Page last updated at 14:04 GMT, Tuesday, 14 July 2009 15:04 UK

Hacker's human rights 'ignored'

Gary McKinnon
Gary McKinnon wants to be tried in the UK rather than the US

Human rights arguments against extraditing a British man accused of hacking into US military networks were not "confronted," a court has heard.

Gary McKinnon, 43, from Wood Green, London, wants to overturn a refusal to put him on trial in the UK on charges of computer misuse.

Edward Fitzgerald QC accused the Director of Public Prosecutions Keir Starmer QC of misapplying the law.

Mr McKinnon, who has Asperger's Syndrome, faces trial in America.

Mr Starmer decided there was "insufficient evidence" to support a UK prosecution under the Computer Misuse Act.

If there is no UK prosecution, Mr McKinnon would inevitably be extradited to stand trial in the US, the judges heard.

Lawyers for the DPP are arguing the decision not to prosecute was "entirely rational" and was "manifestly not one which is susceptible to judicial review".

Mr McKinnon, who was arrested by British police in 2002, has already appealed unsuccessfully to the House of Lords and the European Court of Human Rights to avoid extradition.

Mr McKinnon is accused of hacking into 97 government computers belonging to organisations including the US Navy and Nasa during 2001 and 2002.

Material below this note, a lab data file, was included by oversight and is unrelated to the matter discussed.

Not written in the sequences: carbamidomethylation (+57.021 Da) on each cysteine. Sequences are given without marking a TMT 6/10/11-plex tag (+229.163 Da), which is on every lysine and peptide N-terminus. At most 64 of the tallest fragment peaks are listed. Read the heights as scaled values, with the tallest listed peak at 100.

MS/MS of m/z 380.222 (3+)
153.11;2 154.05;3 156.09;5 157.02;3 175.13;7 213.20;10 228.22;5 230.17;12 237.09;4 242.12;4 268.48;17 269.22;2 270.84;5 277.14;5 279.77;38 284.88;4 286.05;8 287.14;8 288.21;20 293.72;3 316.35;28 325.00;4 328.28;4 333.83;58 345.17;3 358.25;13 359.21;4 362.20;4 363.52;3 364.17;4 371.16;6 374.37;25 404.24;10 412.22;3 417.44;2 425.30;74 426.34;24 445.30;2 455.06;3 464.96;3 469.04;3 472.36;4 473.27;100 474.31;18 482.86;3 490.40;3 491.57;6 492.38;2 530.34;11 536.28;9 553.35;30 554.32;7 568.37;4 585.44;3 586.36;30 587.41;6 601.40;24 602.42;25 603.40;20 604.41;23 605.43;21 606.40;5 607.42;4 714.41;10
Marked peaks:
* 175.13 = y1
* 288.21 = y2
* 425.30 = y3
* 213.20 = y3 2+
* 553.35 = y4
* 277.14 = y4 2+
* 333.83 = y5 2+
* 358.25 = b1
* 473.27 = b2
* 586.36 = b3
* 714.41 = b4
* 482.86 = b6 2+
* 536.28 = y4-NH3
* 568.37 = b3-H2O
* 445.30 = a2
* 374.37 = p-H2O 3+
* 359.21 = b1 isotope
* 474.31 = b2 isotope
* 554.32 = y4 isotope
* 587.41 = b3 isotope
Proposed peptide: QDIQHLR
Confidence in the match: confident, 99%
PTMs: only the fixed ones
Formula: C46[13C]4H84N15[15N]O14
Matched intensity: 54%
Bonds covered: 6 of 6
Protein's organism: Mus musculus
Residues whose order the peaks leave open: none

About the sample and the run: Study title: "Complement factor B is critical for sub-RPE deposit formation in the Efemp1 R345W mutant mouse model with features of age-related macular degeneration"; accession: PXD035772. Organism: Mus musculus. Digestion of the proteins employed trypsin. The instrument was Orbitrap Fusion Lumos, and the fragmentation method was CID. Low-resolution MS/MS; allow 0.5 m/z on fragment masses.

The US government says this caused damage costing $800,000 (£500,000) at a time of heightened security in the wake of the 11 September 2001 attacks.

He claims he was looking for details of UFOs.

"Psychological suffering"

Mr Fitzgerald told two High Court judges in London that extraditing Mr McKinnon would lead to "disastrous consequences" because of his medical condition, including possible psychosis and suicide.

Mr Fitzgerald also said Mr Starmer had failed to confront the new evidence concerning Mr McKinnon's medical condition and deal with the human rights issues it raised.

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If sent to the US, Mr McKinnon was likely to receive a substantial prison sentence and was unlikely to be repatriated to serve his sentence, Mr Fitzgerald said.

And the process of extradition, trial and sentence would expose Mr McKinnon to "an avoidable and unnecessary risk of serious psychological suffering" with "all of the attendant disastrous consequences," he added.

This application for judicial review at the High Court in London is the second recent legal challenge in Mr McKinnon's case.

In the first, Mr Fitzgerald accused the home secretary of reaching a "flawed" decision, following medical evidence of the severe mental suffering that extradition would cause.

The judges are expected to give their ruling in both legal challenges later this month.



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